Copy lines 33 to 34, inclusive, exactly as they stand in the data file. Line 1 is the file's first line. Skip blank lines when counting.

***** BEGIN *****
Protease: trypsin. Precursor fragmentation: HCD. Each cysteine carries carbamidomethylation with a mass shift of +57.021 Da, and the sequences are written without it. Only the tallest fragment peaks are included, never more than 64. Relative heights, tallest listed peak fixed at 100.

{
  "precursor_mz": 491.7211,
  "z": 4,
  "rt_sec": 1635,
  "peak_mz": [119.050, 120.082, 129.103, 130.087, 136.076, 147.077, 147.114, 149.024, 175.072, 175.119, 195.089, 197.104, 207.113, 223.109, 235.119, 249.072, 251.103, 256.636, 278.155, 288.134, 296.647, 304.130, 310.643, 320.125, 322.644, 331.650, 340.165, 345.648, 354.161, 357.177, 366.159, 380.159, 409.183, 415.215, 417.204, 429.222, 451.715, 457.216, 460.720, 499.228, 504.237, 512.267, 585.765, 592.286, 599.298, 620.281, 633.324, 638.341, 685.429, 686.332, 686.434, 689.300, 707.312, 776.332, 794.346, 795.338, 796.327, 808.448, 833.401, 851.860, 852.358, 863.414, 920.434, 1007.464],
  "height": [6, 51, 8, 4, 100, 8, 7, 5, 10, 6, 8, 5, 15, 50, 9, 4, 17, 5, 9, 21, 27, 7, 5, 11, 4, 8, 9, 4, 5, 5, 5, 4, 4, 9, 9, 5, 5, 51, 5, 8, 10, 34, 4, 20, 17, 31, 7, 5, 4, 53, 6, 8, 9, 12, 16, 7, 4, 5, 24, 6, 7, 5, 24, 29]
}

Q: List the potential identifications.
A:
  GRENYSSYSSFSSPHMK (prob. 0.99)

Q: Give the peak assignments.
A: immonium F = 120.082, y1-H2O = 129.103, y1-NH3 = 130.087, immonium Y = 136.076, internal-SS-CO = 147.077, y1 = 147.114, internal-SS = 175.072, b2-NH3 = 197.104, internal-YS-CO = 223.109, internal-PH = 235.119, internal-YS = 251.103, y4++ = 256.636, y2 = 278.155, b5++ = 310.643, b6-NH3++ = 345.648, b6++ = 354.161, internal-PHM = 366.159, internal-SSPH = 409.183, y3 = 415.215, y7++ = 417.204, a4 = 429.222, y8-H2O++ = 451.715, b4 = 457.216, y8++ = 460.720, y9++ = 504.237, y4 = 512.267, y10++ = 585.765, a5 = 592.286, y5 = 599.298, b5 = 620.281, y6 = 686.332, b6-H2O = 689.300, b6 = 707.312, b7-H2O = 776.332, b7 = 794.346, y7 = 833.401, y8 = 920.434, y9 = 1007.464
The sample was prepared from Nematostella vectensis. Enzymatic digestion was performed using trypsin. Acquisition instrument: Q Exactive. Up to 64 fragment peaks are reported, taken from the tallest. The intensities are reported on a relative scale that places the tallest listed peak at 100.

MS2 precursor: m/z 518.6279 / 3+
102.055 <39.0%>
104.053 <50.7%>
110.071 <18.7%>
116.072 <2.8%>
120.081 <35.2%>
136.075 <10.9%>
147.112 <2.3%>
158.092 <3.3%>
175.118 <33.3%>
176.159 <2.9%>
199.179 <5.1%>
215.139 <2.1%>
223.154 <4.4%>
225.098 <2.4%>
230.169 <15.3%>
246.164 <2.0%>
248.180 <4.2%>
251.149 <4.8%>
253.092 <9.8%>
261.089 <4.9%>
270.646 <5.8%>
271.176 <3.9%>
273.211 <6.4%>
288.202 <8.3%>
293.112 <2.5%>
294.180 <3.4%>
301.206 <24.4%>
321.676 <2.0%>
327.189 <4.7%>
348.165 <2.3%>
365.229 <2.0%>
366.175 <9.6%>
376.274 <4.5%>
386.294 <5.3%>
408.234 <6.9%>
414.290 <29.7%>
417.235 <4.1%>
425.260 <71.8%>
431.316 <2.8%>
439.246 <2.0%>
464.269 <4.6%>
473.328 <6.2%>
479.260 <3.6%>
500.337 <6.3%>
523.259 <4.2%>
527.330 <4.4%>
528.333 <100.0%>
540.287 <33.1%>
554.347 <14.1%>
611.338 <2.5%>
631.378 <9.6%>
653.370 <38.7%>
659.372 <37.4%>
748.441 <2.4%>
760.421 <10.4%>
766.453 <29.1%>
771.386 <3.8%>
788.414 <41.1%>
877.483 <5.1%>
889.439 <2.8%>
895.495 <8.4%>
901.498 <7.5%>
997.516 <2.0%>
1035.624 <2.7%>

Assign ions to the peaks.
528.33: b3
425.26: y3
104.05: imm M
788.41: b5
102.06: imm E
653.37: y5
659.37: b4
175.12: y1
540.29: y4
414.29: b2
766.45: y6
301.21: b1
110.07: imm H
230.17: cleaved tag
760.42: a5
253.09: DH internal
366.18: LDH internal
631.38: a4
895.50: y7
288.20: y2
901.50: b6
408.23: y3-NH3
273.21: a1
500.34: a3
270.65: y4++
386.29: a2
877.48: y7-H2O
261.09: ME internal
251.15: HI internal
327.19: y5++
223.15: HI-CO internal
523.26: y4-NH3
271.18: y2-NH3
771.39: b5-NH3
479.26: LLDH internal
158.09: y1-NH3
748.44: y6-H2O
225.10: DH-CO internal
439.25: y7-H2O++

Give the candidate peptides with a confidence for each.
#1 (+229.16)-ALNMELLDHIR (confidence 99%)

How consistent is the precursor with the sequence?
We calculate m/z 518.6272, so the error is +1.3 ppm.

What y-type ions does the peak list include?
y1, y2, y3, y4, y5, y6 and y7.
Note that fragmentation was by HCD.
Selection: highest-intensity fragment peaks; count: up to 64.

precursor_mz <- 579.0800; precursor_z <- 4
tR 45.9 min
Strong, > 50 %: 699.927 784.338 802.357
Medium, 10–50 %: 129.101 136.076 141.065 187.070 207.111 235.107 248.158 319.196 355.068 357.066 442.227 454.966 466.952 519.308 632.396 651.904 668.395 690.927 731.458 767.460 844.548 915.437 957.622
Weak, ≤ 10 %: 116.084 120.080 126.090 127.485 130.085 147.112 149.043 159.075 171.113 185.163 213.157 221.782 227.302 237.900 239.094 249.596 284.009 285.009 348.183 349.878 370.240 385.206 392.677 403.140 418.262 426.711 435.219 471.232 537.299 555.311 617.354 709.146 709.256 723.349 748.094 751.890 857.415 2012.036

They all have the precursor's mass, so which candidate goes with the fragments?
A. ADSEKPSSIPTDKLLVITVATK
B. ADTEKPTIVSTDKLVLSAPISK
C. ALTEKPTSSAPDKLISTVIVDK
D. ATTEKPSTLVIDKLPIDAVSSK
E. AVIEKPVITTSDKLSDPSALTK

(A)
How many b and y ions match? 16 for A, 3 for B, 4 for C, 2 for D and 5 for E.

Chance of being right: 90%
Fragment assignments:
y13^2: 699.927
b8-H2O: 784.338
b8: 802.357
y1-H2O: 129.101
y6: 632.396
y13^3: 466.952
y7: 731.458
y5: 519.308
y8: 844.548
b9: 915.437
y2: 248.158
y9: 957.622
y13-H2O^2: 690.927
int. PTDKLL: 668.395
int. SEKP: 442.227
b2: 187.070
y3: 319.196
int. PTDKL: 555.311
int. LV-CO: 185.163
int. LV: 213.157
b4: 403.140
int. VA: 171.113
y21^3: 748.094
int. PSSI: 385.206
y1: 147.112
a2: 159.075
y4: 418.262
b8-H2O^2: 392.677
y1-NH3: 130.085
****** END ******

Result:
251.149 <4.8%>
253.092 <9.8%>